An ancient Chinese kingdom is under threat, and only one person can save the land: an American teen gamer from the year 2015. Jack Bronson (Shelton) spends most of his time engrossed in an online game, taking on the persona of a fearsome warrior called the Black Knight. His single mother Annie (Guillory) is struggling to make ends meet, and their house will soon be foreclosed on. Jack works part-time for antiques dealer Mr. Chang (Mah), who entrusts Jack with a priceless chest. One night, the warrior Zhao (Chao) and Princess Sulin (Ni) emerge from the chest through a portal called ‘the Warrior’s Gate’ into Jack’s bedroom. Zhao gives Jack the mission of protecting the princess. When Sulin is abducted by barbarians, Jack leaps into the chest after her, and is transported to ancient China. Standing alongside Zhao and with the help of the wizard Wu (Ng), Jack must rescue Sulin from the clutches of the ruthless Barbarian king Arun the Cruel (Bautista).
The Warrior’s Gate is a co-production between France’s EuropaCorp and China’s Fundamental Films. EuropaCorp’s head honcho Luc Besson produced the film and co-wrote the screenplay with long-time collaborator Robert Mark Kamen. The Warrior’s Gate comes off as an extremely tired enterprise. It’s a bog-standard coming-of-age hero’s journey story, combined with fish out of water hijinks. It also feels horribly dated, as if the filmmakers are scrambling about wondering “this is what kids these days like, isn’t it?” The production notes refer to The Warrior’s Gate as “an action-packed adventure film with martial arts derring-do, seen through the eyes of a Gen Z video gamer and set to a hip-hop breakdance beat.” Excuse us while we roll our eyes. There’s a BMX bike chase scene straight out of the 90s and our hero has a rotund, bespectacled best friend who says “bro” a lot.
Thankfully, The Warrior’s Gate doesn’t take itself too seriously at all, and several jokes land. It does, however, play the Mary Sue (or Marty Stu) trope painfully straight. A meek teenager who is habitually bullied is suddenly thrust into the middle of a grand adventure where he must beat the bad guys and save the girl despite lacking skills and being unfamiliar with the world. The similarities between The Warrior’s Gate and 2009’s The Forbidden Kingdom are inescapable. In that film, it was a martial arts movie geek rather than a gamer who was pulled through a portal into ancient China, but most of the story beats are the same. The Forbidden Kingdom boasted Jackie Chan and Jet Li going toe-to-toe on the big screen for the first time, in fights that were choreographed by Yuen Woo-Ping. The Warrior’s Gate has nothing close to that.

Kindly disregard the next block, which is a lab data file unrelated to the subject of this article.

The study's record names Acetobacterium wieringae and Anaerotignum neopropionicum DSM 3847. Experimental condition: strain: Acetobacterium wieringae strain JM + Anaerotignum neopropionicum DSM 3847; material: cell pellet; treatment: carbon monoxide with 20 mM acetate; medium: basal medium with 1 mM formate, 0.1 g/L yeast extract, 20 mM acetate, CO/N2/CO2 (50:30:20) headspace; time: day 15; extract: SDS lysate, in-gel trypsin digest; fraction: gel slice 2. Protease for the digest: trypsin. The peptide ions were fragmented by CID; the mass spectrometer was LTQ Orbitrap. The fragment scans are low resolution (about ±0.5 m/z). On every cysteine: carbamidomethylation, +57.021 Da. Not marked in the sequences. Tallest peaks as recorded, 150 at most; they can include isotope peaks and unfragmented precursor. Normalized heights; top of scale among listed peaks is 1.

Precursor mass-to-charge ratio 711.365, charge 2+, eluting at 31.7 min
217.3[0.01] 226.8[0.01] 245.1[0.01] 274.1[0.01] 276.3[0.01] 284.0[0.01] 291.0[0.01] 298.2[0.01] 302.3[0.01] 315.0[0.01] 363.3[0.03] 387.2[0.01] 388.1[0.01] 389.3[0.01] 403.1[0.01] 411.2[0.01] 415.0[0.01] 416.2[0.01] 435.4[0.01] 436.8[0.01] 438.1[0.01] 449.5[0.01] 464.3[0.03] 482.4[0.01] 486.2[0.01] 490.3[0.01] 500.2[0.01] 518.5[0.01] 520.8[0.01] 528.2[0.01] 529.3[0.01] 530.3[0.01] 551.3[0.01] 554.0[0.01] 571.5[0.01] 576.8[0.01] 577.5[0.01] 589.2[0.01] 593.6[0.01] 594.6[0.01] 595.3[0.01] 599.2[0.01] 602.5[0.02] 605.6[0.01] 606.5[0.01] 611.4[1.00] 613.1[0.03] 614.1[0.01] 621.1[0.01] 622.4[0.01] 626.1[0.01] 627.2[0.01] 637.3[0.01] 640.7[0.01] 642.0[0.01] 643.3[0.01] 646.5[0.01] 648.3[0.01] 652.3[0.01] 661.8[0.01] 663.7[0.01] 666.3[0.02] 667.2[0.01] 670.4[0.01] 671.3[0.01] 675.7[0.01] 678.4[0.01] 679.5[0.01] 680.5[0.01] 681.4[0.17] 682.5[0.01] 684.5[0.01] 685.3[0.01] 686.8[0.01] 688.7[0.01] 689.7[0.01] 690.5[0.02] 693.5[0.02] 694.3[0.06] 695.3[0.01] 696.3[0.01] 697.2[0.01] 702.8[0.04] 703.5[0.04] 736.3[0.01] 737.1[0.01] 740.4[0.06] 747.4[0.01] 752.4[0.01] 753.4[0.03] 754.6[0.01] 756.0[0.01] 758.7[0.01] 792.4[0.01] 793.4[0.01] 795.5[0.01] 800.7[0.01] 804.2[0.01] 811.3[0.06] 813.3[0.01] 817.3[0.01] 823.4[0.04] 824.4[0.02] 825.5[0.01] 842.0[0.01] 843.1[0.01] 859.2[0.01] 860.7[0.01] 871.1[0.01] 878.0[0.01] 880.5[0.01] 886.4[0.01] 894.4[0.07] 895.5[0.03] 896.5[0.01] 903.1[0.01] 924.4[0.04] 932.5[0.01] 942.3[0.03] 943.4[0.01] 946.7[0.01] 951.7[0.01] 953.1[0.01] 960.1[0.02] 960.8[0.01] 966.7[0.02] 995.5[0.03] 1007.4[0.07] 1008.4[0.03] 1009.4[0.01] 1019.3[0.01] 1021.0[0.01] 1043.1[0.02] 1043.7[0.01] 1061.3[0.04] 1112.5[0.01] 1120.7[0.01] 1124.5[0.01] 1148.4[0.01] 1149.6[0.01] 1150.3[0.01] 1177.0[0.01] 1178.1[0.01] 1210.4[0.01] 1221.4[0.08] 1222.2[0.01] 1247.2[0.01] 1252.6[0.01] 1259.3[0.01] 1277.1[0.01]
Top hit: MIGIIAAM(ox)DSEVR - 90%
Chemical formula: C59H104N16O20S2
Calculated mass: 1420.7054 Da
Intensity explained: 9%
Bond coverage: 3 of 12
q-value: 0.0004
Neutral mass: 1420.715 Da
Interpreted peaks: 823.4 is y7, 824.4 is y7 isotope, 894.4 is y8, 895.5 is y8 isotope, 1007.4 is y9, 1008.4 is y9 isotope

Shelton, whom teen audiences might recognise from the Disney Channel sitcom Girl Meets World, play the designated white saviour. Somehow, an entire contingent of royal guards who have been trained since birth aren’t good enough to defend the kingdom: we need a modern-day millennial for that. Jack is meant to be a shut-in who gets lost in his video games, but his BMX skills are on par with a professional stunt rider and when we see Jack with his shirt off, dude’s got abs. It’s the kind of role Shia LaBeouf would’ve gotten 15 years ago, and Shelton is frequently just about as annoying.
Taiwanese-Canadian actor Chao, who starred in the TV series Black and White and its big-screen spin-off, does the stoic action hero thing well enough. You know the drill: Zhao thinks little of Jack, but the two eventually bond and learn from each other. Zhao teaches Jack martial arts and discipline; Jack teaches Zhao to loosen up a little. Ni Ni’s Sulin is the spoiled, feisty princess who spends the bulk of the film in captivity. Mah’s Mr. Chang is yet another ersatz Mr. Miyagi – the presence of that hoary archetype is to be expected, given that Kamen wrote the Karate Kid screenplay. As Mr. Chang’s magical ancient Chinese counterpart, Ng is the playful sorcerer with a twinkle in his eye. He sounds like James Hong as Mr. Ping in the Kung Fu Panda films to a distracting degree.
Bautista is a bright spot here. He’s having great fun playing the villainous Arun, who appears to be a riff on Khal Drogo from Game of Thrones. He even gets a dim-witted henchman named Brutus. Thanks to his sheer physical presence and comic timing, Bautista comes off as both funny and imposing. Fans of Hong Kong cinema will enjoy the cameo from Kara Wai, who makes a brief appearance as a mountain witch.
While the sub-par visual effects work is most evident during a fight against a trio of tree monsters, the production values benefit from location filming in China. It’s obvious that Besson is attempting to jump on the Chinese film industry bandwagon, because that’s where all the money is now. The Warrior’s Gate is formulaic and limp, a clear demonstration of how out-of-touch its filmmakers are.
Summary: American teenager is transported to ancient China, saves the day, story goes just how you’d expect. Keep this gate closed.
RATING: 2 out of 5 Stars